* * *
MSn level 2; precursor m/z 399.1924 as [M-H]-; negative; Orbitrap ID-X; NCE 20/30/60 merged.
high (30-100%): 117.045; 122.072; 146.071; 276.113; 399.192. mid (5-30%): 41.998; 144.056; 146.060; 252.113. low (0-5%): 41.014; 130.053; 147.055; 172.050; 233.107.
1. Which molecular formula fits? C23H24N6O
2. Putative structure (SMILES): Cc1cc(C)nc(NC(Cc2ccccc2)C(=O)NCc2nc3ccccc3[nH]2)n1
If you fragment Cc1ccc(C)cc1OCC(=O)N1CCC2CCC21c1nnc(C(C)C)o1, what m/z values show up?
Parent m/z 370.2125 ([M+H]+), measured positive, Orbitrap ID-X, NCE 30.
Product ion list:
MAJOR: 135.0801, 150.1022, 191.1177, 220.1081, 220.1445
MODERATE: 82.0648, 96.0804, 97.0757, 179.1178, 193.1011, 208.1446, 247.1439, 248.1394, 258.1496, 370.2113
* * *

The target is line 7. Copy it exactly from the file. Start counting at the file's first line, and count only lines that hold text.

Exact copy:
Product ion list: